The Truth About Traffic

Website traffic comes from a variety of sources-by going straight to a website without using a search engine (direct), through linking referrals, paid ads, or social media. However, organic search is still king and is responsible for 53% of all traffic coming to a website on average. While organic search traditionally delivers far more traffic to websites than any other channel, tracking organic traffic continues to be difficult. There are 4 core intents when it comes to organic search. Each of these intents tie into different search layouts and results. This helps the searcher accomplish their goal (or intent) as quickly and accurately as possible.

Important Note: Good SEO can help capture zero-click customers! For example, if there is a phone number in the meta title or description of your website, this is easily clickable by searchers using a smartphone or tablet. When SEO is done right, searchers can also click on local listings, maps, and featured snippets without ever going to a website.

How and where you get your organic traffic data can affect what you see and how accurate it is. The most common tools used for website analytics are Google Analytics, Google Search Console, Omniture {Adobe Analytics), and SEMRush. Each of these tools collect and measure data in different ways. It is the slight differences in how traffic data is collected that causes discrepancies from one tool to another, affecting data accuracy between +4% to -11% of visits received.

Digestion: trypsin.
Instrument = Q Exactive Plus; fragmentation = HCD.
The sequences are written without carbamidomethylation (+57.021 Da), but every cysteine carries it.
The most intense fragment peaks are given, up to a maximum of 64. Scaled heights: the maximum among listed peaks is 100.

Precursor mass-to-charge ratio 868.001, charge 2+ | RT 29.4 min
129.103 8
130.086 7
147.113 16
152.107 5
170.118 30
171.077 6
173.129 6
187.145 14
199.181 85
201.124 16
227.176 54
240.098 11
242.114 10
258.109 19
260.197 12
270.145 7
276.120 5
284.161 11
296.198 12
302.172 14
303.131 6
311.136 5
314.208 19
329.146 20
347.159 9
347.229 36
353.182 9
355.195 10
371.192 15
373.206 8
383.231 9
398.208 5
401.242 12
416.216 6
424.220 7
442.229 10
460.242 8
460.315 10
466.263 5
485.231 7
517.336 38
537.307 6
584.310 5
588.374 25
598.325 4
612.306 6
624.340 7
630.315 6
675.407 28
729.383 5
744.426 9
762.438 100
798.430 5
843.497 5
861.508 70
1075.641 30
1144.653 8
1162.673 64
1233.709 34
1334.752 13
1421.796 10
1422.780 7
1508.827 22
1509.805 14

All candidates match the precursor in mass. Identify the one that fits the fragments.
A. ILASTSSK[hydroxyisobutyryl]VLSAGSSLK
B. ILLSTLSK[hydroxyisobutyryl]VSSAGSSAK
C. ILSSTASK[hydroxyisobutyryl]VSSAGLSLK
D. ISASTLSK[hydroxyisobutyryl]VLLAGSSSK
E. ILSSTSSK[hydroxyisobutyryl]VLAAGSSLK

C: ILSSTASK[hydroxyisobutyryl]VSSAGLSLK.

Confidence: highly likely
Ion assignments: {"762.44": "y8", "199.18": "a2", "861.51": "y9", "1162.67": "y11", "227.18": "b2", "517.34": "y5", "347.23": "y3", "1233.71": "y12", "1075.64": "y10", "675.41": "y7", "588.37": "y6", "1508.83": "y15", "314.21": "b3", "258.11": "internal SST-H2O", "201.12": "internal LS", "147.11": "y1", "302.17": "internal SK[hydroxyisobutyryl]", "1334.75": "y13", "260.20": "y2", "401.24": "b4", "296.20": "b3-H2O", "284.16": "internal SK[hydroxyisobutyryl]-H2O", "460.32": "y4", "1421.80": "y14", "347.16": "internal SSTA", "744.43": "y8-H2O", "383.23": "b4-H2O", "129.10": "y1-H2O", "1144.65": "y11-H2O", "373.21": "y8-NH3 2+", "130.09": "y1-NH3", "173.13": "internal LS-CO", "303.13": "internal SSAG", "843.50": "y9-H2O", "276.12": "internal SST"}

Getting Accurate Data

Even something as simple as a visitor’s default internet browser can affect reported traffic by up to 26%. Because no single tool can provide all the data needed to track a visitor on your website, it’s important to pull data from multiple sources and piece it together to form a more comprehensive data picture. Currently, the best source for keyword data is Google’s Keyword Planner (previously known as Google Adwords). However, this platform no longer provides average search volumes, but instead provides average search volume ranges.

That means we don’t truly know what kind of search volume a keyword has since it falls within the fairly large ranges provided provided by Google and depends on a variety of factors. Missing data, uncategorized traffic, and spam also continue to be consistent and ever-changing issues with organic traffic. These issues have a larger impact on websites with smaller amounts of traffic (generally those with less than 5,000 visitors a month). While these particular concerns can impact any website, it’s often less impactful to sites with higher traffic data.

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